Branding Corporate Philanthropy

John Peloza, Derek N. Hassay, Simon Hudson

Research output: Chapter in Book/Report/Conference proceedingChapterpeer-review


Marx (1999) reported that 96% of firms rate a favorable company image as either an important or extremely important outcome of their philanthropic investments. The fact that corporate philanthropy offers marketing opportunities has not been lost on firms, which explains why the responsibility for philanthropic initiatives most often resides within Marketing/PR departments (Brammer and Millington 2003). Far from benevolent, it has been suggested that corporate philanthropy should be viewed as a marketing investment. In fact it has been suggested that, “corporate philanthropy is about marketing, not philanthropy” (Welsh 1999, p. 24). And, while some companies have enjoyed benefits such as: increased sales and higher sale prices (e.g., Mohr, Webb and Harris 2001) from their philanthropic efforts, many firms have failed to realize any strategic gain from involvement in philanthropy (Porter and Kramer 2002). In part, the poor and/or negative return on corporate philanthropy can be attributed to the sheer number of companies looking to leverage their philanthropic efforts (Smith 1994), with over 85% of U.S. companies now involved in some form of corporate philanthropy (Higgins 2002).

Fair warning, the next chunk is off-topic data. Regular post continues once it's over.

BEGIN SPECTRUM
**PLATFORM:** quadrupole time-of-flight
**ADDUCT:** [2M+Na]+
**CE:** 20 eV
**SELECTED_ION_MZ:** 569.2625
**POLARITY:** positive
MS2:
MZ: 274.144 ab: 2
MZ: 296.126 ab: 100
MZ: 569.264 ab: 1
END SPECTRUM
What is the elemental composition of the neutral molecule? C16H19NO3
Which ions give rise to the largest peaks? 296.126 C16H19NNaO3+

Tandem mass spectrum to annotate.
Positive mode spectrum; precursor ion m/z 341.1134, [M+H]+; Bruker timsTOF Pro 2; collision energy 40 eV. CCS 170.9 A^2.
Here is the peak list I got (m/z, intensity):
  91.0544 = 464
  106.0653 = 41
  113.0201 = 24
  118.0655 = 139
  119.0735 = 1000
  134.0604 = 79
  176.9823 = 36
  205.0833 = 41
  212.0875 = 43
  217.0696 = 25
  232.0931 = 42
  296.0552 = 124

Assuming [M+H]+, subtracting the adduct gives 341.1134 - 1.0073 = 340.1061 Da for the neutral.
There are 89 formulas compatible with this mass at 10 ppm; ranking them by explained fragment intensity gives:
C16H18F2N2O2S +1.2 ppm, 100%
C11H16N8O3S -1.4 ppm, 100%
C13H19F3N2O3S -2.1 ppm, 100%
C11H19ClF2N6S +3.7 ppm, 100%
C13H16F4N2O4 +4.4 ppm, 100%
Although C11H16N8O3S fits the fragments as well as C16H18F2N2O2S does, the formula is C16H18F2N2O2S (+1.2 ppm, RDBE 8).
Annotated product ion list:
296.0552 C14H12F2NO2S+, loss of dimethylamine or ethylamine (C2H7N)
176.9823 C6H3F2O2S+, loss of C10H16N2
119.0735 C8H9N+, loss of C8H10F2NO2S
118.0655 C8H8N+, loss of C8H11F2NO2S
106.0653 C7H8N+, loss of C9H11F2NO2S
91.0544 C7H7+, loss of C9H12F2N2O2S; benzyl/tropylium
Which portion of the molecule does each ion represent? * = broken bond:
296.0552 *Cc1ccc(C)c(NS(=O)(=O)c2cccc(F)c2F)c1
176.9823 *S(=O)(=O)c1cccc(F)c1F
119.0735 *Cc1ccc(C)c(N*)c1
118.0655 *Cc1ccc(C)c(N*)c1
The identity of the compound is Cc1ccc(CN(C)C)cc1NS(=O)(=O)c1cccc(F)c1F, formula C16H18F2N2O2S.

Original languageEnglish
Title of host publicationDevelopments in Marketing Science
Subtitle of host publicationProceedings of the Academy of Marketing Science
Number of pages1
StatePublished - 2015

Publication series

NameDevelopments in Marketing Science: Proceedings of the Academy of Marketing Science
ISSN (Print)2363-6165
ISSN (Electronic)2363-6173

Bibliographical note

Publisher Copyright:
© 2015, Academy of Marketing Science.


  • Brand Alliance
  • Brand Corporate
  • Consumer Attitude
  • Corporate Philanthropy
  • Societal Marketing

ASJC Scopus subject areas

  • Marketing
  • Strategy and Management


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